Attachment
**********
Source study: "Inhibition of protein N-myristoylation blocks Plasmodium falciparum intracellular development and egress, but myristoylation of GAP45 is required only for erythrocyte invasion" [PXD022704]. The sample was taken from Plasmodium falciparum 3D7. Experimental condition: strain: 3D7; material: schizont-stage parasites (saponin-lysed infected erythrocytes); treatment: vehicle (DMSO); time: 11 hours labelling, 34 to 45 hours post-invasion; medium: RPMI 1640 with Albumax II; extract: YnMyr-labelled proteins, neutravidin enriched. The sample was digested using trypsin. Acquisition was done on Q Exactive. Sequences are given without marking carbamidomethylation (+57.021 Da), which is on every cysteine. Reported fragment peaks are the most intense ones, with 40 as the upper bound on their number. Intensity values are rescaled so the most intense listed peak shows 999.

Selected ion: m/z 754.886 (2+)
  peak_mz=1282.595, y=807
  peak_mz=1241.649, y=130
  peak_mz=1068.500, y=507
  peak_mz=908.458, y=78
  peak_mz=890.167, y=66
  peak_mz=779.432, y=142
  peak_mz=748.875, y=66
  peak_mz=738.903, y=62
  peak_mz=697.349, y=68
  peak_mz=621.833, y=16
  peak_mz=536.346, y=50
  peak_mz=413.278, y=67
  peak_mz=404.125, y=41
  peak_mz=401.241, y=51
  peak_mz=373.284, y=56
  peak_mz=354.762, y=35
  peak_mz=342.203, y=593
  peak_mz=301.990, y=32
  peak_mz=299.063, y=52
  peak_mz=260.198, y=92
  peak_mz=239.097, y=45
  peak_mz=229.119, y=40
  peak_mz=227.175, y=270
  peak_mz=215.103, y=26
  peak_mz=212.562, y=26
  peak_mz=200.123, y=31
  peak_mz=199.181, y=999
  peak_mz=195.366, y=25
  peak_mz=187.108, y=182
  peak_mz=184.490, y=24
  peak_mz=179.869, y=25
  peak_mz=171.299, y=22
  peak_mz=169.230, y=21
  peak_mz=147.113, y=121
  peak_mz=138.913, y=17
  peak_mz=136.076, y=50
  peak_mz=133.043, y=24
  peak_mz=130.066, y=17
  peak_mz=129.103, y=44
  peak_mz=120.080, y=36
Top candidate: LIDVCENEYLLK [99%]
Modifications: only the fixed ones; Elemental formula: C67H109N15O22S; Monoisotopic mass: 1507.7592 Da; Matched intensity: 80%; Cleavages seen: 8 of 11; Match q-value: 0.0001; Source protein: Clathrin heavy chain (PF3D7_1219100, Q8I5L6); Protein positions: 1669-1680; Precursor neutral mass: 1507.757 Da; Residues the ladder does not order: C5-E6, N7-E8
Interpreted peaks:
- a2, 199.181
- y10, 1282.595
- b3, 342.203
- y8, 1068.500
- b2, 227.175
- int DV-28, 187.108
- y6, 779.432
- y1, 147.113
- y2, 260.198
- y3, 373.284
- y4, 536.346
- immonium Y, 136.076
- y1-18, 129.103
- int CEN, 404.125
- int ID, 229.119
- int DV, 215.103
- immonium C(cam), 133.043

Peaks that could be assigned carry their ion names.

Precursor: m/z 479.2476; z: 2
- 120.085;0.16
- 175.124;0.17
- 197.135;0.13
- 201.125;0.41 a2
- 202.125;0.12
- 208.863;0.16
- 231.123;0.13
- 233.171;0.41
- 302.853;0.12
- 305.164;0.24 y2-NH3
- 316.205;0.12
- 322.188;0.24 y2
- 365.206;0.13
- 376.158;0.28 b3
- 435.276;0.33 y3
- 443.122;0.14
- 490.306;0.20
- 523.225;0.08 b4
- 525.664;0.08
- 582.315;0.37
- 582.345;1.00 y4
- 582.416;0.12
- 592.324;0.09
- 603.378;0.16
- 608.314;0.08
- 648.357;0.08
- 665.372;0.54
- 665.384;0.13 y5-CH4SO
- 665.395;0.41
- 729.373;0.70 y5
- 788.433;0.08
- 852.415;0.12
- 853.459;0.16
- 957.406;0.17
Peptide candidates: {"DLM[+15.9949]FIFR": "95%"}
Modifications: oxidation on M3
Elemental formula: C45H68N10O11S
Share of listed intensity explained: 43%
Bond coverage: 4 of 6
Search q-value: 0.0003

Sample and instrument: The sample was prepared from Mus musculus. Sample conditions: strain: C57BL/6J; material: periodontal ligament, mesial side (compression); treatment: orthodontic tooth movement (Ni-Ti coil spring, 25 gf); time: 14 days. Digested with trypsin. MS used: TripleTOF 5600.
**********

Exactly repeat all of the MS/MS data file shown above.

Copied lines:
Source study: "Inhibition of protein N-myristoylation blocks Plasmodium falciparum intracellular development and egress, but myristoylation of GAP45 is required only for erythrocyte invasion" [PXD022704]. The sample was taken from Plasmodium falciparum 3D7. Experimental condition: strain: 3D7; material: schizont-stage parasites (saponin-lysed infected erythrocytes); treatment: vehicle (DMSO); time: 11 hours labelling, 34 to 45 hours post-invasion; medium: RPMI 1640 with Albumax II; extract: YnMyr-labelled proteins, neutravidin enriched. The sample was digested using trypsin. Acquisition was done on Q Exactive. Sequences are given without marking carbamidomethylation (+57.021 Da), which is on every cysteine. Reported fragment peaks are the most intense ones, with 40 as the upper bound on their number. Intensity values are rescaled so the most intense listed peak shows 999.

Selected ion: m/z 754.886 (2+)
  peak_mz=1282.595, y=807
  peak_mz=1241.649, y=130
  peak_mz=1068.500, y=507
  peak_mz=908.458, y=78
  peak_mz=890.167, y=66
  peak_mz=779.432, y=142
  peak_mz=748.875, y=66
  peak_mz=738.903, y=62
  peak_mz=697.349, y=68
  peak_mz=621.833, y=16
  peak_mz=536.346, y=50
  peak_mz=413.278, y=67
  peak_mz=404.125, y=41
  peak_mz=401.241, y=51
  peak_mz=373.284, y=56
  peak_mz=354.762, y=35
  peak_mz=342.203, y=593
  peak_mz=301.990, y=32
  peak_mz=299.063, y=52
  peak_mz=260.198, y=92
  peak_mz=239.097, y=45
  peak_mz=229.119, y=40
  peak_mz=227.175, y=270
  peak_mz=215.103, y=26
  peak_mz=212.562, y=26
  peak_mz=200.123, y=31
  peak_mz=199.181, y=999
  peak_mz=195.366, y=25
  peak_mz=187.108, y=182
  peak_mz=184.490, y=24
  peak_mz=179.869, y=25
  peak_mz=171.299, y=22
  peak_mz=169.230, y=21
  peak_mz=147.113, y=121
  peak_mz=138.913, y=17
  peak_mz=136.076, y=50
  peak_mz=133.043, y=24
  peak_mz=130.066, y=17
  peak_mz=129.103, y=44
  peak_mz=120.080, y=36
Top candidate: LIDVCENEYLLK [99%]
Modifications: only the fixed ones; Elemental formula: C67H109N15O22S; Monoisotopic mass: 1507.7592 Da; Matched intensity: 80%; Cleavages seen: 8 of 11; Match q-value: 0.0001; Source protein: Clathrin heavy chain (PF3D7_1219100, Q8I5L6); Protein positions: 1669-1680; Precursor neutral mass: 1507.757 Da; Residues the ladder does not order: C5-E6, N7-E8
Interpreted peaks:
- a2, 199.181
- y10, 1282.595
- b3, 342.203
- y8, 1068.500
- b2, 227.175
- int DV-28, 187.108
- y6, 779.432
- y1, 147.113
- y2, 260.198
- y3, 373.284
- y4, 536.346
- immonium Y, 136.076
- y1-18, 129.103
- int CEN, 404.125
- int ID, 229.119
- int DV, 215.103
- immonium C(cam), 133.043

Peaks that could be assigned carry their ion names.

Precursor: m/z 479.2476; z: 2
- 120.085;0.16
- 175.124;0.17
- 197.135;0.13
- 201.125;0.41 a2
- 202.125;0.12
- 208.863;0.16
- 231.123;0.13
- 233.171;0.41
- 302.853;0.12
- 305.164;0.24 y2-NH3
- 316.205;0.12
- 322.188;0.24 y2
- 365.206;0.13
- 376.158;0.28 b3
- 435.276;0.33 y3
- 443.122;0.14
- 490.306;0.20
- 523.225;0.08 b4
- 525.664;0.08
- 582.315;0.37
- 582.345;1.00 y4
- 582.416;0.12
- 592.324;0.09
- 603.378;0.16
- 608.314;0.08
- 648.357;0.08
- 665.372;0.54
- 665.384;0.13 y5-CH4SO
- 665.395;0.41
- 729.373;0.70 y5
- 788.433;0.08
- 852.415;0.12
- 853.459;0.16
- 957.406;0.17
Peptide candidates: {"DLM[+15.9949]FIFR": "95%"}
Modifications: oxidation on M3
Elemental formula: C45H68N10O11S
Share of listed intensity explained: 43%
Bond coverage: 4 of 6
Search q-value: 0.0003

Sample and instrument: The sample was prepared from Mus musculus. Sample conditions: strain: C57BL/6J; material: periodontal ligament, mesial side (compression); treatment: orthodontic tooth movement (Ni-Ti coil spring, 25 gf); time: 14 days. Digested with trypsin. MS used: TripleTOF 5600.